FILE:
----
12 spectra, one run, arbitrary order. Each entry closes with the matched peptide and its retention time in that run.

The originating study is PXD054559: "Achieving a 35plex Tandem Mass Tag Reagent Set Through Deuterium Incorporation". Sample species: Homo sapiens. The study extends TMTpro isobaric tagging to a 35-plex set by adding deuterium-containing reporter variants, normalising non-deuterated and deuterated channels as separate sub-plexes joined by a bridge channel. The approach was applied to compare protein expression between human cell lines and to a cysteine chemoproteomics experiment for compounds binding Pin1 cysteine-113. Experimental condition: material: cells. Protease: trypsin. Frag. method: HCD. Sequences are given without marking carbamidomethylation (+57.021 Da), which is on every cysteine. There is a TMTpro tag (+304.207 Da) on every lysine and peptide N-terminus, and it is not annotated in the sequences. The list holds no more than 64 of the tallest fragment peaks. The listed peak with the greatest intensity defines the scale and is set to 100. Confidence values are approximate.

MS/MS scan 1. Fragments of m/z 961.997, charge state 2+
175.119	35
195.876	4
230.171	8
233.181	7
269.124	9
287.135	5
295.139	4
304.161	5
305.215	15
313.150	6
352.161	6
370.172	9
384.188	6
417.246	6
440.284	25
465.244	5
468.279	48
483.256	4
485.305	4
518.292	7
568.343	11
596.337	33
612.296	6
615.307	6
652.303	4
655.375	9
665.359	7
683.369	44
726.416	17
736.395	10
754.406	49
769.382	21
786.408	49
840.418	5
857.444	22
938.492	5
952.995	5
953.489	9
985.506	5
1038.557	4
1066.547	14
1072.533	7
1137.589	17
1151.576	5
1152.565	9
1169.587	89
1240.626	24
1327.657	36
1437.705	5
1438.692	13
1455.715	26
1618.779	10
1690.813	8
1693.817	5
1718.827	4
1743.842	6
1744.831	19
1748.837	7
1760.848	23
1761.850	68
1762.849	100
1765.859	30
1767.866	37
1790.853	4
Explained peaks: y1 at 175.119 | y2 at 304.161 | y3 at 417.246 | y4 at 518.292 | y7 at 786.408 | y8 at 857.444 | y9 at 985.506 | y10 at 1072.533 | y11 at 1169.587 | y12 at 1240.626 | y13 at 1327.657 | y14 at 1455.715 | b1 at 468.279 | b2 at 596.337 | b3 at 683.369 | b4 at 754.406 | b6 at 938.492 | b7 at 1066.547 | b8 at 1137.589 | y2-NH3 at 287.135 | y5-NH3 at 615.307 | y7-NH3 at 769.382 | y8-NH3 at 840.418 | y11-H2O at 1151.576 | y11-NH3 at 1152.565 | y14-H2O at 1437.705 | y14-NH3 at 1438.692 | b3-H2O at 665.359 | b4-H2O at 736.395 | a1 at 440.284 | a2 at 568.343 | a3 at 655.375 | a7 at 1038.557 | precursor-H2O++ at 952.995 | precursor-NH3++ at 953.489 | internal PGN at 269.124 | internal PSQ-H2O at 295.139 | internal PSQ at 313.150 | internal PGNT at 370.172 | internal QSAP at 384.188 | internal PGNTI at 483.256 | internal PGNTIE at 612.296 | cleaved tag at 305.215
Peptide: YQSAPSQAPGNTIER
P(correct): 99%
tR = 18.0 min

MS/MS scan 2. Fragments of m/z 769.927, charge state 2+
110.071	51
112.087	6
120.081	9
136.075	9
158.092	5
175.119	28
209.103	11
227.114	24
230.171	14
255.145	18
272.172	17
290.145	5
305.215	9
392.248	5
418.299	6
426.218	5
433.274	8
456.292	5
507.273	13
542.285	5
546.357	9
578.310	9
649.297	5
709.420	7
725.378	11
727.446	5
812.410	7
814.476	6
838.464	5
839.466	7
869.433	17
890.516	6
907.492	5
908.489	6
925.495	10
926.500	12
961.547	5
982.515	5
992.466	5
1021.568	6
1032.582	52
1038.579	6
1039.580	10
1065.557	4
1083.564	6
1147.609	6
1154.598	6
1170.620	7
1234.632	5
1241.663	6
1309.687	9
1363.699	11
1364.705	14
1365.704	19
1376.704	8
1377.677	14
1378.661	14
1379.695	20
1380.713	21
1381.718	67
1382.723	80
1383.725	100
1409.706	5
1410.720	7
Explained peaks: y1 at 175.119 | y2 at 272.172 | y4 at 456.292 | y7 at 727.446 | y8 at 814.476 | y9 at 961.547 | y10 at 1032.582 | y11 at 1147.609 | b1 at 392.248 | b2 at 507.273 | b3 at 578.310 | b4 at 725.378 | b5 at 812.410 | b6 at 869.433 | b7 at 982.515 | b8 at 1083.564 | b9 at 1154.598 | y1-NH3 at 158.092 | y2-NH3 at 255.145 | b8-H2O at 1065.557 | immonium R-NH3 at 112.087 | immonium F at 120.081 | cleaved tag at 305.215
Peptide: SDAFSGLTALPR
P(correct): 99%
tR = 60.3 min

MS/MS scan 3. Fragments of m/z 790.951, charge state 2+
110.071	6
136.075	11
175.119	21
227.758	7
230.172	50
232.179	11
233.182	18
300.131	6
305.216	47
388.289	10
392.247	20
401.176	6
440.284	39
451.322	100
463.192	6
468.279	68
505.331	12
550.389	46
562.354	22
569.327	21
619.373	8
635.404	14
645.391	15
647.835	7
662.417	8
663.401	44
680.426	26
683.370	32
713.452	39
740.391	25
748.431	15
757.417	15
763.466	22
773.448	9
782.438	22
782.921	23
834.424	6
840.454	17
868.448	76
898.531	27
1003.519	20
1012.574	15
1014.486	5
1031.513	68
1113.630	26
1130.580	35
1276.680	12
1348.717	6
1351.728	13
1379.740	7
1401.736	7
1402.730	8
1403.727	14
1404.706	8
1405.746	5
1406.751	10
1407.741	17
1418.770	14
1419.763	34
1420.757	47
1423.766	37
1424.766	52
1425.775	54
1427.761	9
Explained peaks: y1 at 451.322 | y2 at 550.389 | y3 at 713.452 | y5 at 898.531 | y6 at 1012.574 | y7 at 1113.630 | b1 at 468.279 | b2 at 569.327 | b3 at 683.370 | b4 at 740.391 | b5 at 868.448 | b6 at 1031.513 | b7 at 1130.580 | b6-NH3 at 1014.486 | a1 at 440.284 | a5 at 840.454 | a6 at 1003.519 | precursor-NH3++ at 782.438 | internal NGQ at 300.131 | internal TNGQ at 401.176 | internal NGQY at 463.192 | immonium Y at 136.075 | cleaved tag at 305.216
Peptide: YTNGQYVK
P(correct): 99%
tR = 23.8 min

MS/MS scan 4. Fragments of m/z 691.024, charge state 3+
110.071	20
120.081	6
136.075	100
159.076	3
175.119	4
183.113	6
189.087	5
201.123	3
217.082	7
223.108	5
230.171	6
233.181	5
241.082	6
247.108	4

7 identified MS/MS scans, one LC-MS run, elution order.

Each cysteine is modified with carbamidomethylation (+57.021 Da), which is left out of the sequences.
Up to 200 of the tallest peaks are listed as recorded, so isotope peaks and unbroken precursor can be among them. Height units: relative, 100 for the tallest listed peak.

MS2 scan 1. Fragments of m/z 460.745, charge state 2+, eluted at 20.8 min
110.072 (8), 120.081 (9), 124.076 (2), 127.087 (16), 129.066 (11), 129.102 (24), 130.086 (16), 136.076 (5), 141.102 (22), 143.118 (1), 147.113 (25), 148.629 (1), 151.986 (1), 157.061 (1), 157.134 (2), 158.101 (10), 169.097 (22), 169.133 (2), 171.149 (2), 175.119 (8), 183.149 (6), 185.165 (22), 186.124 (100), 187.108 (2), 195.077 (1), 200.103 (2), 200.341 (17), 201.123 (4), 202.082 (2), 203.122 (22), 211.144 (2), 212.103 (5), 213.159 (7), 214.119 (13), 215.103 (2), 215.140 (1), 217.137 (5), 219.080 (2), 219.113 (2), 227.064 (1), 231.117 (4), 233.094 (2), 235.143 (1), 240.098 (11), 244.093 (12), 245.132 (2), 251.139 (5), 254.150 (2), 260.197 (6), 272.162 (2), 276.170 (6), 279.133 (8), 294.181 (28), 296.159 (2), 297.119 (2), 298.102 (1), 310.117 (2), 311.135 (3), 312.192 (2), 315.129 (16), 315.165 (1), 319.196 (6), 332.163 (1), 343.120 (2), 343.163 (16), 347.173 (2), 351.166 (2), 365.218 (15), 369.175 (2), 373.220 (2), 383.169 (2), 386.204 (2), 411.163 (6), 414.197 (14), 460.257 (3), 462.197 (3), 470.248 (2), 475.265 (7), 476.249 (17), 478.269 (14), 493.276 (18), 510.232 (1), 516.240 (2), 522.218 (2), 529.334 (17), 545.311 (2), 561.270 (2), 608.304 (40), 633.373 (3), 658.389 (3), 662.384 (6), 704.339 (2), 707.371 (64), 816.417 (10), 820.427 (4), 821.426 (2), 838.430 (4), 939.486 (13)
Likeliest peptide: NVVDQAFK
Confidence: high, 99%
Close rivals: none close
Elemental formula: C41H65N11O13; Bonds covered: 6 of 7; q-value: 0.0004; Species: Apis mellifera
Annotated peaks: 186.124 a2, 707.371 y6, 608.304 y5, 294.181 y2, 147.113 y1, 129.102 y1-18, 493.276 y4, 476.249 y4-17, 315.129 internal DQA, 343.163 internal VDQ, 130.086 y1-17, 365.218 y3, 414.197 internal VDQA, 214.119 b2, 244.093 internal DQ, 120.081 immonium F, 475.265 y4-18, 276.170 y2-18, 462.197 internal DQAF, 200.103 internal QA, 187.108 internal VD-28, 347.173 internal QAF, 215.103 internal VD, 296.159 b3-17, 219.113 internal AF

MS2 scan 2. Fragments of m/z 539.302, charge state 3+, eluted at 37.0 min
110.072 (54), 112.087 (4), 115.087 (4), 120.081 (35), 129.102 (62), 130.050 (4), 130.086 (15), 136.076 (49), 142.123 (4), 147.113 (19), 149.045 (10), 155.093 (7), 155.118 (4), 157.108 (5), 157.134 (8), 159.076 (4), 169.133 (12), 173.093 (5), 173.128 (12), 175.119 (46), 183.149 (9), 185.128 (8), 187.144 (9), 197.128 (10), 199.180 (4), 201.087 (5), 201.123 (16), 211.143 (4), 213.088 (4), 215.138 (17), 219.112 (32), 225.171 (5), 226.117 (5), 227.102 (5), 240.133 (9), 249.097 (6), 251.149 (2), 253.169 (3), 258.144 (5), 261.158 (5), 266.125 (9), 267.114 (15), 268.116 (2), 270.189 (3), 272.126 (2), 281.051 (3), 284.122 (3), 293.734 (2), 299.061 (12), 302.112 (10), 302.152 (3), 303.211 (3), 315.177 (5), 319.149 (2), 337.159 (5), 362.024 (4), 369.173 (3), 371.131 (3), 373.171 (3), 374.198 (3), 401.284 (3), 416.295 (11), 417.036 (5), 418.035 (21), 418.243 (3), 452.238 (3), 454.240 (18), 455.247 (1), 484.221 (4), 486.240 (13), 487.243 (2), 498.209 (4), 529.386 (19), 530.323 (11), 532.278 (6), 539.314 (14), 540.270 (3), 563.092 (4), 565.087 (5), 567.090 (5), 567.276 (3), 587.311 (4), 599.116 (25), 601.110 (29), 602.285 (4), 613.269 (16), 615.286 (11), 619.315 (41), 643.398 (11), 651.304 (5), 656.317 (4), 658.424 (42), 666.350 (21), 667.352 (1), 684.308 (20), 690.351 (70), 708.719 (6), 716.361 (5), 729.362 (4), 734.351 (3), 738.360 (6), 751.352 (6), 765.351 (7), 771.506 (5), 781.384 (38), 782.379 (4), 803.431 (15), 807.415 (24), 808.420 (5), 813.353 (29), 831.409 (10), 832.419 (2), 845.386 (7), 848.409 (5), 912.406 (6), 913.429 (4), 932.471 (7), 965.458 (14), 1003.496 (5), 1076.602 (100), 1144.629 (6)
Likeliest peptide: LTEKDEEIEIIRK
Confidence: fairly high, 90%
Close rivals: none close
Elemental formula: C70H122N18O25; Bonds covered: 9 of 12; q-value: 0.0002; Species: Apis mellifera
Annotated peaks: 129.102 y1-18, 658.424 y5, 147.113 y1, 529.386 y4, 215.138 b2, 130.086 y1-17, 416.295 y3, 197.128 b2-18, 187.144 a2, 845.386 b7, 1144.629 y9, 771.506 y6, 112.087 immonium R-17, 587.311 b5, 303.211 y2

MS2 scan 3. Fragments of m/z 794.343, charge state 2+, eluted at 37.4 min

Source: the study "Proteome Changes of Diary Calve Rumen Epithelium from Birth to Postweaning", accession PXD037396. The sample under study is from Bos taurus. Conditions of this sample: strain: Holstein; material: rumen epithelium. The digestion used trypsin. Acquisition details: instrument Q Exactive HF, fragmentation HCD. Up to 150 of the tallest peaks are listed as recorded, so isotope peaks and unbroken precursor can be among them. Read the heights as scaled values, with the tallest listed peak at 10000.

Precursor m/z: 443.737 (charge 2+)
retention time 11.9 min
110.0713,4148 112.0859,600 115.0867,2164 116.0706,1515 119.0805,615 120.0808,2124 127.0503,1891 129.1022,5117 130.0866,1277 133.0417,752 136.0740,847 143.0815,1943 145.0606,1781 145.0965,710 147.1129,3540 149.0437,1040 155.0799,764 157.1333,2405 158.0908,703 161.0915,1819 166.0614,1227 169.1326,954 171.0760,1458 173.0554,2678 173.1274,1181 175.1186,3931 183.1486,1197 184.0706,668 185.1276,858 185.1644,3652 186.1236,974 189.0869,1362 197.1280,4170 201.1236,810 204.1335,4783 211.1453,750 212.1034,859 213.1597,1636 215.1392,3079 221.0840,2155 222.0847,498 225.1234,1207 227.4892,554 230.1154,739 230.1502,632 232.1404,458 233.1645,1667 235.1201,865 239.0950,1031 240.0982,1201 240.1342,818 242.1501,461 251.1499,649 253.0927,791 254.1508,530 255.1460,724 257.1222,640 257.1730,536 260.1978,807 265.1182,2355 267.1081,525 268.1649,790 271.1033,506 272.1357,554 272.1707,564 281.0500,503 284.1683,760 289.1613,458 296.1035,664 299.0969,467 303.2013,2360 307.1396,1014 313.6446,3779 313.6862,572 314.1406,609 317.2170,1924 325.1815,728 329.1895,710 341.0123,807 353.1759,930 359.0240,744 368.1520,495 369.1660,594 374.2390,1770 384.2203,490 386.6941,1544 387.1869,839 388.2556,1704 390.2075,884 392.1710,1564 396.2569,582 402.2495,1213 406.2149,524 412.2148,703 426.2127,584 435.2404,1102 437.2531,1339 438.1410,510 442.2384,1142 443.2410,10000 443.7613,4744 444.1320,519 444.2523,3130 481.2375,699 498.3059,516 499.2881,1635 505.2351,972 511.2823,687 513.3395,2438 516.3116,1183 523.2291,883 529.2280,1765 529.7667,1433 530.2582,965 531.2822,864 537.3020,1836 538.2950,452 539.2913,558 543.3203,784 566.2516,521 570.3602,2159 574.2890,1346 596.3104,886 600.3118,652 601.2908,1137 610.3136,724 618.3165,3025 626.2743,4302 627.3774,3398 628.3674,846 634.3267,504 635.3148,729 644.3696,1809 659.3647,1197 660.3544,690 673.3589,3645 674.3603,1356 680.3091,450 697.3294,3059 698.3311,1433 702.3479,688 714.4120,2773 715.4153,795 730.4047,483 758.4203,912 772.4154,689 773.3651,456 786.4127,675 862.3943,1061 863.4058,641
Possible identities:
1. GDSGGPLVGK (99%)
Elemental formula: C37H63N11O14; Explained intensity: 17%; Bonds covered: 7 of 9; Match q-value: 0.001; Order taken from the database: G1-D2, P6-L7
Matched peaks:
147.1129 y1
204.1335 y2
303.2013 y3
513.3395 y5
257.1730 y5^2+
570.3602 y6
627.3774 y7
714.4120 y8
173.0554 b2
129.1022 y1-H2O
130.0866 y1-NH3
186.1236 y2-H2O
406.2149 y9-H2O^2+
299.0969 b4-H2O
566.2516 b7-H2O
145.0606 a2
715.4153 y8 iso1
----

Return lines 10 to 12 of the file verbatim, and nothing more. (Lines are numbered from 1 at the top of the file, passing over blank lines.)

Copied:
295.139	4
304.161	5
305.215	15